We haven’t looked at Sculptris before, so let’s give you our first impressions before going into the 3D printing aspects.
Sculptris has some similarities to Meshmixer (which we’ve talked about several times before on our blog) when it comes to sculpting. The sculpting in Sculptris however, is in our opinion much more smooth and easy to use when jumping straight in without any prior knowledge.
This is partly due to the so called dynamic tessellation, which raises the triangle resolution on the fly when needed to preserve details. Even its big brother ZBrush doesn’t have this feature.
The UI is also very clear and easy to get into. A set of hotkeys and combinations with mouse buttons and wheel increases the work speed drastically.
There are nine different sculpting tools where “grab” and “smooth” are two tools you’ll manage to do a lot with.
In addition to these, you have a masking tool which lets you protect certain areas of your model from being altered as well as reduction tools that reduces the amount of triangles in different ways. You also have a symmetry mode which is ideal when modelling heads and characters. All the brush tools has size and strength parameters, as well as several individual settings.
Sculptris also has pretty powerful texturing tools, but these are a bit less relevant to us compared to the core sculpting features.
One thing that Sculptris doesn’t do too well is to handle several objects at a time. However, it isn’t really made for that. The best way to think about this software is that you have a single lump of clay and use your fingers to sculpt what you want from that.
Compared to Meshmixer it lacks quite a few tools, but it does what it does better than Meshmixer in our opinion.
Sculptris + Meshmixer = 3D Printing Dynamite (sometimes…)
If we were to add two features in Sculptris it would’ve been full STL support (both import and export) as well as plane cut. Luckily, Meshmixer have both of these features! Meshmixer and Sculptris can luckily “communicate” through the OBJ file format, which results in a powerful Sculptris/Meshmixer combo.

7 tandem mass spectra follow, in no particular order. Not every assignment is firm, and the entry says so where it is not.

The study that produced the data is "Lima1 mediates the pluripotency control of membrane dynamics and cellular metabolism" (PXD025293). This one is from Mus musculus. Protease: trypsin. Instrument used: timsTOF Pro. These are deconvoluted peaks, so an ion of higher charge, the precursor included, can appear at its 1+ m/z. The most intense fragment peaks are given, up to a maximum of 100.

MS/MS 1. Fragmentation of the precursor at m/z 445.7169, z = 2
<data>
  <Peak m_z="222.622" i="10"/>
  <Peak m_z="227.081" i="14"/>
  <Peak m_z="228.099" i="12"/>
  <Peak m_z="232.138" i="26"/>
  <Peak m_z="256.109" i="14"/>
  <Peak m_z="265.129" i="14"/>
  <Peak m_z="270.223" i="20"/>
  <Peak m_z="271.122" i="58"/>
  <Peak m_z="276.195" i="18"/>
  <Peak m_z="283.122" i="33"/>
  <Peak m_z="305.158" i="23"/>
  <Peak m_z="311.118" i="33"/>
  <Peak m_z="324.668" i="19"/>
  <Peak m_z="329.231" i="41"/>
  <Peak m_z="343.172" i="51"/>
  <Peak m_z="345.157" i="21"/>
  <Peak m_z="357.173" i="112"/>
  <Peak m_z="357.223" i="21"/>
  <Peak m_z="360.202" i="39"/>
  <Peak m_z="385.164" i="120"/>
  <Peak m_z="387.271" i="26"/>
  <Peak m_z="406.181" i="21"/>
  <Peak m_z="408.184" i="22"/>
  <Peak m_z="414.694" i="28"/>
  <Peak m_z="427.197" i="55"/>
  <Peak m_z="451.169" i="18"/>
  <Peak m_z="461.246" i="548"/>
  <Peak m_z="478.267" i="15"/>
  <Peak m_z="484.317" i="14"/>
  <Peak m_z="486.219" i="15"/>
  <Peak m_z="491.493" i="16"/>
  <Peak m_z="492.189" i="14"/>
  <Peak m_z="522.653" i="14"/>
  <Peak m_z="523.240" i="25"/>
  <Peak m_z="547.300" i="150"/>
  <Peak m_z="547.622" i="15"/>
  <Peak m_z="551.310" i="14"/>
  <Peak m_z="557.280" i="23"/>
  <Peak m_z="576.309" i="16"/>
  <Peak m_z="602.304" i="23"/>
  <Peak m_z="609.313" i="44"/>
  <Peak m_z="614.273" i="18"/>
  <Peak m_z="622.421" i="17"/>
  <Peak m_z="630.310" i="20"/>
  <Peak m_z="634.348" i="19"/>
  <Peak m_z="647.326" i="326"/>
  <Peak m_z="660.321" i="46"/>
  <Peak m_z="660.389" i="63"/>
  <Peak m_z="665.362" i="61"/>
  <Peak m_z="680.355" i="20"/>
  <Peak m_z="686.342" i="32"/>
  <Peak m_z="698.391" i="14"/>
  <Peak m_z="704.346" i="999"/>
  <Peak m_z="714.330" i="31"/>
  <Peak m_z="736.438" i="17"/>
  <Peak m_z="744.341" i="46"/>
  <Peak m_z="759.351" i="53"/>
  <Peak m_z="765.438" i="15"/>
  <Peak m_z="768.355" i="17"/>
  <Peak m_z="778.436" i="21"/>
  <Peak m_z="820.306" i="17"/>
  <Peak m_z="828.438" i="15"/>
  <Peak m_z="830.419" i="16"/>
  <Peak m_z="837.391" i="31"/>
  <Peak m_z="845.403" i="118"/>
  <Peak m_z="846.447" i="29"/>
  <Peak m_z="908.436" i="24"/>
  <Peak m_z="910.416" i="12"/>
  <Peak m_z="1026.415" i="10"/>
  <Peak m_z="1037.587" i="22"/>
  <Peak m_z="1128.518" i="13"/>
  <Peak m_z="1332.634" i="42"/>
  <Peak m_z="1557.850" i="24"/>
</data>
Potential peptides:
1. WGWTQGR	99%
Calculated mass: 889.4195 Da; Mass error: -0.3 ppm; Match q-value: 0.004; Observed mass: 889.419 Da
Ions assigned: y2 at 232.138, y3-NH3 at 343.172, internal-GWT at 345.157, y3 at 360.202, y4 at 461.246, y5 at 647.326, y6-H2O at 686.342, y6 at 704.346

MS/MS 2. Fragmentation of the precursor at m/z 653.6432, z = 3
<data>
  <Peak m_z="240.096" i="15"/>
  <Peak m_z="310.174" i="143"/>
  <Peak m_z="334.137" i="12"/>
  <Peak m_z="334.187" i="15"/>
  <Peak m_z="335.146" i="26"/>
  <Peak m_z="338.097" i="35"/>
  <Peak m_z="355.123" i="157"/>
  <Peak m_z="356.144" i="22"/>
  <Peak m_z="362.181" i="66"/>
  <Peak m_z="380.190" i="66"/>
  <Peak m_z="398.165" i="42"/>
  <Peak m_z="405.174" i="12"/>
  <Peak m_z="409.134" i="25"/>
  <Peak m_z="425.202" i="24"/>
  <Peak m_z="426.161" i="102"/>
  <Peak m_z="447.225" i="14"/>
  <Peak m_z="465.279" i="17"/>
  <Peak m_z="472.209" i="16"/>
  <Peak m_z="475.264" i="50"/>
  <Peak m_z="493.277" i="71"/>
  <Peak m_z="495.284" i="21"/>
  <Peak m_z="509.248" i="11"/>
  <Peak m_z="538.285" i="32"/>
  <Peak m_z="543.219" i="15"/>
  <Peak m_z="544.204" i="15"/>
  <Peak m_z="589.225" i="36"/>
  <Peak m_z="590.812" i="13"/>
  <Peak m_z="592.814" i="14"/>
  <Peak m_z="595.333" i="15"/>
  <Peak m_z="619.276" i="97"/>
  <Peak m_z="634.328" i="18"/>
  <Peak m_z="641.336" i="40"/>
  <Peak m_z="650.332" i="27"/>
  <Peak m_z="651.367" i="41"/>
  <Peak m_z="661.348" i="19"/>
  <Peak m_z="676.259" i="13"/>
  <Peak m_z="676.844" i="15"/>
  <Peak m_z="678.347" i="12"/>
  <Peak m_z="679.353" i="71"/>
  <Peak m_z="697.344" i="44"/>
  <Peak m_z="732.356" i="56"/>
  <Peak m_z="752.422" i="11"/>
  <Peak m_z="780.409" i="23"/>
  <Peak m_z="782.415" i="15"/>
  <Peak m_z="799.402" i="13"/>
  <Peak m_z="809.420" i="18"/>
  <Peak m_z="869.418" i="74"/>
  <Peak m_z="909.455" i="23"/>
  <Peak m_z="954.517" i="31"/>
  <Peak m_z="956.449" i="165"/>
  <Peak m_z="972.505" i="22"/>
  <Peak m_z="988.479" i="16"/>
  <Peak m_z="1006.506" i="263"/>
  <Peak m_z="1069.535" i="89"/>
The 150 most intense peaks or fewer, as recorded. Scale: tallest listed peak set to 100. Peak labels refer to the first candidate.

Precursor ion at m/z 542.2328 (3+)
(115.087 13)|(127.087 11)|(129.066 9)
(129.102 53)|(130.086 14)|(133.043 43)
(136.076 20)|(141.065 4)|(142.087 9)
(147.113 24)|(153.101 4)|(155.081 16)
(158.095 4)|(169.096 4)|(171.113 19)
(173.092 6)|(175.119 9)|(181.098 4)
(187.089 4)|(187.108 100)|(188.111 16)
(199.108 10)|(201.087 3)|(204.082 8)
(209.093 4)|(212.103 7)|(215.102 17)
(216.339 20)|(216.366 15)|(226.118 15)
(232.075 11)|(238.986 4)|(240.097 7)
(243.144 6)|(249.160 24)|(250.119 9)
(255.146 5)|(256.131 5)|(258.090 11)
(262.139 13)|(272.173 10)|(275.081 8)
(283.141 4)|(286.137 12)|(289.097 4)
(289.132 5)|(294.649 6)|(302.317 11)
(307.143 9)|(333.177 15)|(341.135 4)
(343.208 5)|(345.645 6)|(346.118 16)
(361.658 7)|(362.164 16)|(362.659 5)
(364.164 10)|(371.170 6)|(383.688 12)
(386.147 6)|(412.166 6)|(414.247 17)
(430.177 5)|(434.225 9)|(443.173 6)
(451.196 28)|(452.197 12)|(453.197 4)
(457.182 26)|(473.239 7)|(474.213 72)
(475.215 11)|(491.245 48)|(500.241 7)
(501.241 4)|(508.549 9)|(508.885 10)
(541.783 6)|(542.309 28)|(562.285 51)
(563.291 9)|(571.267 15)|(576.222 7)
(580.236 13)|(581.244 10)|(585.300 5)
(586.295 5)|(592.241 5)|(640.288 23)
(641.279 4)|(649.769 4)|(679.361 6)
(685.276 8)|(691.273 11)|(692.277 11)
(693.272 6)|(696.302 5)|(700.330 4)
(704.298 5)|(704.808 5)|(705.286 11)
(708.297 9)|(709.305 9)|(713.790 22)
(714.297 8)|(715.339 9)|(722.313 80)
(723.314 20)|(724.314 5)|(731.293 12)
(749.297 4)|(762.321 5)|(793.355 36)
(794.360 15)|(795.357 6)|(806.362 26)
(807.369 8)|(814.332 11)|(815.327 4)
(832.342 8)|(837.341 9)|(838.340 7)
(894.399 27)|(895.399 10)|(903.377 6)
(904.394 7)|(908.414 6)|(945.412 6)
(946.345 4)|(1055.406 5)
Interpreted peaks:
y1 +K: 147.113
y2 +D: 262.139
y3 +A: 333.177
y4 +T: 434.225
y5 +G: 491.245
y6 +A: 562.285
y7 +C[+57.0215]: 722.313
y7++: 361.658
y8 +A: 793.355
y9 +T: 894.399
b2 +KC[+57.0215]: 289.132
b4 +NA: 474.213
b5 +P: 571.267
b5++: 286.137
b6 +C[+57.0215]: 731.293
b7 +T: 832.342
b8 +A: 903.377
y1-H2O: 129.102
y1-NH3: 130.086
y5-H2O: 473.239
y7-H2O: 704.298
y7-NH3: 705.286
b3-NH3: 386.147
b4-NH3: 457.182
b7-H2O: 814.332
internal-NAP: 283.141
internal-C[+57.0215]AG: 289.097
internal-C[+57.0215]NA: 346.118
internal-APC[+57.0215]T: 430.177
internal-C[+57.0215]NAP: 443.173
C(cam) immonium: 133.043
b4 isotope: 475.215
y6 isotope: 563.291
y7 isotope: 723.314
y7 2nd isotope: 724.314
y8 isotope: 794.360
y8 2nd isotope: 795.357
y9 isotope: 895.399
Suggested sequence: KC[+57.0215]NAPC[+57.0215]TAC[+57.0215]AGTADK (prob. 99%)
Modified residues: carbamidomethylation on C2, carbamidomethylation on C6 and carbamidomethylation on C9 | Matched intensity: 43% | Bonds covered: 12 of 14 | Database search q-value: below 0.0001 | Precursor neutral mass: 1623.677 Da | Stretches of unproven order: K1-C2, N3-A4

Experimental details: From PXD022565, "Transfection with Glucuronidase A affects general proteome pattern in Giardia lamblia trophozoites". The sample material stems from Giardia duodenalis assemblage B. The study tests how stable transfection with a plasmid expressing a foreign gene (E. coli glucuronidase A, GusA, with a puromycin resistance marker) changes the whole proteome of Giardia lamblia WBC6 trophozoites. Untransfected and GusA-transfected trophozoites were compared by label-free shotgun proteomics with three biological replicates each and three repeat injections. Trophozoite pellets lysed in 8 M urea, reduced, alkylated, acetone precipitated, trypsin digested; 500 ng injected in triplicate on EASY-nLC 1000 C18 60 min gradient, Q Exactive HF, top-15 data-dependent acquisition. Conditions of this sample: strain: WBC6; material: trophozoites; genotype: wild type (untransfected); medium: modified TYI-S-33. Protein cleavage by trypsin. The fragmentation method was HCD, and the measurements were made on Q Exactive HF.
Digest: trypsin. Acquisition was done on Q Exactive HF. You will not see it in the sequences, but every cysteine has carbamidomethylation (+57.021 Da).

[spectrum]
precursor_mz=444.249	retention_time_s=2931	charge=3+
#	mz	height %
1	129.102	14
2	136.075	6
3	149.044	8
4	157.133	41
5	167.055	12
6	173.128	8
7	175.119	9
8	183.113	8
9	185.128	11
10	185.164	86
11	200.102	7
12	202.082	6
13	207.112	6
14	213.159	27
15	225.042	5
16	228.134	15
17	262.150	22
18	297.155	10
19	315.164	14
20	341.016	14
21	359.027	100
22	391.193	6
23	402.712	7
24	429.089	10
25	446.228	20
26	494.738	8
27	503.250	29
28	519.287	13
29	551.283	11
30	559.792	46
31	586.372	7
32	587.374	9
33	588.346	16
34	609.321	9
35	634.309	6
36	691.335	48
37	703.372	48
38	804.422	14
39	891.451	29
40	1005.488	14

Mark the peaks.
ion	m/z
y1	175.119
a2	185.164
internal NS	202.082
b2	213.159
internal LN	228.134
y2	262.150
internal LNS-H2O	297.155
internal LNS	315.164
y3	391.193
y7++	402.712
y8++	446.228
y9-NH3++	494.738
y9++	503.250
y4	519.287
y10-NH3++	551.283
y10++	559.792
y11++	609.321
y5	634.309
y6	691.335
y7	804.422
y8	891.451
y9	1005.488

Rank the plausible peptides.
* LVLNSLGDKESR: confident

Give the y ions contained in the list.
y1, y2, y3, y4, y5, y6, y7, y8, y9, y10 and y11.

Let’s say you want to sculpt something from scratch and 3D print it. Here’s a workflow that works pretty well:
- Sculpt in Sculptris.
- Export to OBJ file.
- Import in Meshmixer.
- Scale the object (usually also possible in slicer software).
- Do a plane cut such that you have a flat surface on one side of the model (for 3D printing).
- Export to STL and print!
Bumping into Trouble
If you want to CAD something, sculpt parts of that CAD part and 3D print it, you might run into a couple of difficulties.
Sculptris only supports max 24 edges entering a vertex. Most CAD software export STL files with pie-cut circles and spheres where many edges meet at a center point. Sculptris doesn’t like this. A work-around is to avoid such shapes entirely and export STLs with low resolution.
Sculptris also has a hard time preserving the exact shape of an imported model if it has a lot of straight edges and corners, and even the mask tool won’t help you with this problem. Once you start fiddling with the model, parts of it gets distorted immediately as seen below. This is a larger problem than the pie-cut problem, and might be a total deal-breaker for imported CAD models. Try for yourself, however. You might not bump into the same problem as we did.
In these cases, sculpting directly in Meshmixer (and skipping Sculptris entirely) is probably a better choice.
Despite still (and maybe forever) in alpha, Sculptris is an excellent tool for sculpting. It’s both powerful and easy to use, but not particularly suited for 3D printing. Sculptris works best when modelling from scratch, as working with imported models can be a bit of a hassle. Together with Meshmixer you have great 3D printing possibilities.
Here’s an excellent video tutorial series for Sculptris beginners.